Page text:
By the 20th century, Studebaker began producing cars, competing against the top manufacturers in the country. In order to keep up, Studebaker hired employees to run huge factories, like the one where “Assembly 84” is located. The massive assembly campus drew immigrants into South Bend.
Automobile Production 1900s-1930s
The last surviving Studebaker brother, John Mohler, was at the helm during the transition to auto production. He led the reorganization of the company into the Studebaker Corporation in 1911 with $23 million in assets, $620 million today. His death in 1917 ended the first generation of Studebakers involved in the corporation.
Albert Russel Erskine took over as President and continued expanding the company, raising a crop of sequentially-numbered factory buildings on the campus. The now-iconic Assembly 84 building was built in 1923 and designed by Detroit-based leading industrial architect, Albert Kahn. The building was 6 stories tall with around 800,000 square feet of floor space. Kahn used his signature technique of structuring the building with reinforced concrete instead of wood.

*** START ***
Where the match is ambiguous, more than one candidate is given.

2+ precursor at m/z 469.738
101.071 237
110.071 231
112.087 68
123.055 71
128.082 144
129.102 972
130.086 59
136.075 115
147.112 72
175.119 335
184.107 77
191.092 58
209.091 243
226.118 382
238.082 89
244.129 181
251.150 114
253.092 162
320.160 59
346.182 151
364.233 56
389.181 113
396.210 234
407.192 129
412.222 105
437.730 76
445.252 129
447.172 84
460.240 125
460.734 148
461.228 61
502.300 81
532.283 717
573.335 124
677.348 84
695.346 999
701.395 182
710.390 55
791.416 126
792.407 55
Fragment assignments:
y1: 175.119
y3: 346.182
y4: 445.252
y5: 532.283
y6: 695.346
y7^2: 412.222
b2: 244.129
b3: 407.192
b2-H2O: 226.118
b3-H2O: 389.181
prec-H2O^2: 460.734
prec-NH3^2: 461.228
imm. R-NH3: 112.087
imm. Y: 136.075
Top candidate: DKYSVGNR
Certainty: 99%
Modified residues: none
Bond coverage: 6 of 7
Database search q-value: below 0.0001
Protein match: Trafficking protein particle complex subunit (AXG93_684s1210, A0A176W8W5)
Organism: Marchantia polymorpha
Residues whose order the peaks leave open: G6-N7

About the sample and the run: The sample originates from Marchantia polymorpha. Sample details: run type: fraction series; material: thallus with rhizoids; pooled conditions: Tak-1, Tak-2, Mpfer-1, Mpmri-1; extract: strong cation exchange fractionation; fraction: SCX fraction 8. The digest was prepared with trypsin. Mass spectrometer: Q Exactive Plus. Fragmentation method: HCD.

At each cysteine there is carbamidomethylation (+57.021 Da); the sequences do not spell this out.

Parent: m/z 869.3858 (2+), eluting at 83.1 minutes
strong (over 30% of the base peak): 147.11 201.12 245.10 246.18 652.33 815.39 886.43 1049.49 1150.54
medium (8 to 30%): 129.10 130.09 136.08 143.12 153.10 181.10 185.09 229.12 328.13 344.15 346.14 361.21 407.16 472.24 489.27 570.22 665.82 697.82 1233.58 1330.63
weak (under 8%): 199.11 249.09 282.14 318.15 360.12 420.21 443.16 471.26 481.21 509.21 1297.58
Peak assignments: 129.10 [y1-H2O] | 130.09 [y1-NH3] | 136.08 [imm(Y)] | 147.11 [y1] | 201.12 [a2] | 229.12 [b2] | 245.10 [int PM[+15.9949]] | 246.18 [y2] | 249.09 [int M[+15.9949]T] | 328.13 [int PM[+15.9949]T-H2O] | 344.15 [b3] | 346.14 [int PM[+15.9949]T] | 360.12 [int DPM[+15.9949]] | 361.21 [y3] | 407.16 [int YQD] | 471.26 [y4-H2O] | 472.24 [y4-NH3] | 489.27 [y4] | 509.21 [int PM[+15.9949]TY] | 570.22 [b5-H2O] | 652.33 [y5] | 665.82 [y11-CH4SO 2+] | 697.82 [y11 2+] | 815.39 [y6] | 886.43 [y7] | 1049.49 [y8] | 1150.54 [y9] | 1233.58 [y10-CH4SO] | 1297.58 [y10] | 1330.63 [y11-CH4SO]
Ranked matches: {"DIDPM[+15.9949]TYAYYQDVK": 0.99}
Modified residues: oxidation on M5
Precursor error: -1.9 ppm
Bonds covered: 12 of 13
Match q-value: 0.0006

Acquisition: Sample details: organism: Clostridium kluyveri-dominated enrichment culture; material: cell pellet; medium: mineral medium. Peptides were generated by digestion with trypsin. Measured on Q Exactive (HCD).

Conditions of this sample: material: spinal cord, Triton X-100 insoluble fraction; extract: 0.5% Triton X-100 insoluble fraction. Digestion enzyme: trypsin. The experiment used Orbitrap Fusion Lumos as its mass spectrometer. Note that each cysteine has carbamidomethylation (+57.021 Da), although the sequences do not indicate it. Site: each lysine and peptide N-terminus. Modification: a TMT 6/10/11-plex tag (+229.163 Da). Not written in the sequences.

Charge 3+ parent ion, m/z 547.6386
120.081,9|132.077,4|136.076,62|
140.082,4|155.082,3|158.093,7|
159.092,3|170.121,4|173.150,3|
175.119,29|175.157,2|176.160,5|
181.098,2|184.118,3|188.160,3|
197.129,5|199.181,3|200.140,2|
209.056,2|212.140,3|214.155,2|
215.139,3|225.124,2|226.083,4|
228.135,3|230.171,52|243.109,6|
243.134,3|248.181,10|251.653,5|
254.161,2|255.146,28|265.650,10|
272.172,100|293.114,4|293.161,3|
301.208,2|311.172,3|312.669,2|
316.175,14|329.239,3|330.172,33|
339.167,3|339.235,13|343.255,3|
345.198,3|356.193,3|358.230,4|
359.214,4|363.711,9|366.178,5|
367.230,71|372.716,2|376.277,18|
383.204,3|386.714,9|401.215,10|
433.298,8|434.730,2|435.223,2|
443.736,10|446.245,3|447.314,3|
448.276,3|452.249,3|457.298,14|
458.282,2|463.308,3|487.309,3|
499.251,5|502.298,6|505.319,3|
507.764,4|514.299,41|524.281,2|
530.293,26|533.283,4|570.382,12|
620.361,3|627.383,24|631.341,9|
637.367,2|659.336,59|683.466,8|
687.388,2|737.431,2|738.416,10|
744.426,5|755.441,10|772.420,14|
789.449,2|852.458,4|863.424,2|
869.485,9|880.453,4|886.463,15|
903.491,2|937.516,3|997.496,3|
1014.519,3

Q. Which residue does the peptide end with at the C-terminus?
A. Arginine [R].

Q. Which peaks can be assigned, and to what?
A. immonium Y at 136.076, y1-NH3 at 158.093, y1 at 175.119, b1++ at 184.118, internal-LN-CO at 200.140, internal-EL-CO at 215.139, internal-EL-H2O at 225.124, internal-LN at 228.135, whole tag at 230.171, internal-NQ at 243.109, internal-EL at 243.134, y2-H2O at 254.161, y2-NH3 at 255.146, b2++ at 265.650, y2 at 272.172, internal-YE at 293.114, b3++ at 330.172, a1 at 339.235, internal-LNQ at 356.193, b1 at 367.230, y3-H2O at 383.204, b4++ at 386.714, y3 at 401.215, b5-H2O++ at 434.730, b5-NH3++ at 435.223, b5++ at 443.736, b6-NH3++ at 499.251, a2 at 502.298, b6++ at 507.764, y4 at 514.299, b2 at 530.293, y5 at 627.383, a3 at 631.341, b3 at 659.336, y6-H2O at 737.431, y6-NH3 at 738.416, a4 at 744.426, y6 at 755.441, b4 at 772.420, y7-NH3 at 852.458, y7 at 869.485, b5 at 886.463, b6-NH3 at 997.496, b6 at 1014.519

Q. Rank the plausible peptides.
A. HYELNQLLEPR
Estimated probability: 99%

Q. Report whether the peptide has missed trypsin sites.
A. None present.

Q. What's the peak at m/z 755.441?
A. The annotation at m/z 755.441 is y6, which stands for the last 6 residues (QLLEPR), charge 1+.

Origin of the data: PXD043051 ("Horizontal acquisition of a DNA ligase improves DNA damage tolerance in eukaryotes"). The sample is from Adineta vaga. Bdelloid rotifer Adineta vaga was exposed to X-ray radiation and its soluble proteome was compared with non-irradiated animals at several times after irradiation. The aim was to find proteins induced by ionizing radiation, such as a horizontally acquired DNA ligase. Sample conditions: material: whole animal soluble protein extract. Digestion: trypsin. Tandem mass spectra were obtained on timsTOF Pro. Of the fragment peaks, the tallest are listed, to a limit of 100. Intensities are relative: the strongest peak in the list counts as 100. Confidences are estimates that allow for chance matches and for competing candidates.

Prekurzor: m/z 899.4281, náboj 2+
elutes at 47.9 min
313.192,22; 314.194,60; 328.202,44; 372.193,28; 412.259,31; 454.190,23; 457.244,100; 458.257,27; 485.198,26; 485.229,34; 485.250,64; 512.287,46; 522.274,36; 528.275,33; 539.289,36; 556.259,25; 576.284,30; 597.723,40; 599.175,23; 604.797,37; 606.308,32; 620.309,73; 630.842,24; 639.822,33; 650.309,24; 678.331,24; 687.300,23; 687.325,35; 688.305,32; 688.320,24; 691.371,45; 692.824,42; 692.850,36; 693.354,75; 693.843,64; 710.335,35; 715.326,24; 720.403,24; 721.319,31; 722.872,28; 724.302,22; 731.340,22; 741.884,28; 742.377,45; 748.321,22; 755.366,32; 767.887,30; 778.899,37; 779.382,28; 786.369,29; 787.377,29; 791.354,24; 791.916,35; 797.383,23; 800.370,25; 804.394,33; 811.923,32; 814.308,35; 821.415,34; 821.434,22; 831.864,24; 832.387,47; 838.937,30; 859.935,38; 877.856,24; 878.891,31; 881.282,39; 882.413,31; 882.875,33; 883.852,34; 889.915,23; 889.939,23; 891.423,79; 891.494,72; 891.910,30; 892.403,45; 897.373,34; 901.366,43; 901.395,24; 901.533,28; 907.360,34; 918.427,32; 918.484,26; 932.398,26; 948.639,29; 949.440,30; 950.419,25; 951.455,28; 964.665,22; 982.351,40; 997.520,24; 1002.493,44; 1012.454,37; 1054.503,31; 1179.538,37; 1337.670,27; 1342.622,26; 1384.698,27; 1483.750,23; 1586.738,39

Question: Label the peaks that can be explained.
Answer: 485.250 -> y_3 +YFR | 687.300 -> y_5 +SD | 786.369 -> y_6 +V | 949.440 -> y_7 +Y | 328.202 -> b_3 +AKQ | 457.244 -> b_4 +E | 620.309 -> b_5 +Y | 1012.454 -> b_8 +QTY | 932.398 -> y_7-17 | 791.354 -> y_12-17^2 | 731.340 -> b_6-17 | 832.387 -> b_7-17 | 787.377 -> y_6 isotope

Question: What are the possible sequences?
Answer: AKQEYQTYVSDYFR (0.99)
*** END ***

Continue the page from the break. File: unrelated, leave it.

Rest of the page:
Studebaker heavily recruited Central Europeans who were already in the midst of an economically-driven mass migration to the United States to come to South Bend and work in the factory. These new Americans brought with them their religious beliefs, cultural traditions, food, and language. As a result, South Bend became a predominantly Catholic community. It was home to numerous ethnic restaurants and celebrated holidays like the Polish celebration, Dyngus Day.
Factory jobs also appealed to African Americans and enticed them to move north as part of the Great Migration. In 1940, African Americans made up only 3.5% of South Bend’s population, but by 1960 the number had increased to 10% and continued to grow. Today, approximately 27% of South Bend’s residents are African American. Largely due to factory jobs, South Bend’s population boomed from 36,000 in 1900 to 132,000 at its peak in 1960.
The End of Studebaker, 1960s
By the 1960s, Studebaker no longer led as the competitive driving force in the automobile industry. High labor costs, quality concerns, and sales issues stressed the corporation. In 1963, Studebaker announced they would close the South Bend factory. They promised their 7,000 employees they would help them find jobs. Production would be moving to Hamilton, Canada where it completely stopped in 1966.
The Assembly 84 building now represents opportunities for the future. Portions of the building are being renovated to house new types of businesses. Studebaker may no longer be the city’s largest employer, but the legacy of its diverse employees is still present in the fabric of contemporary South Bend.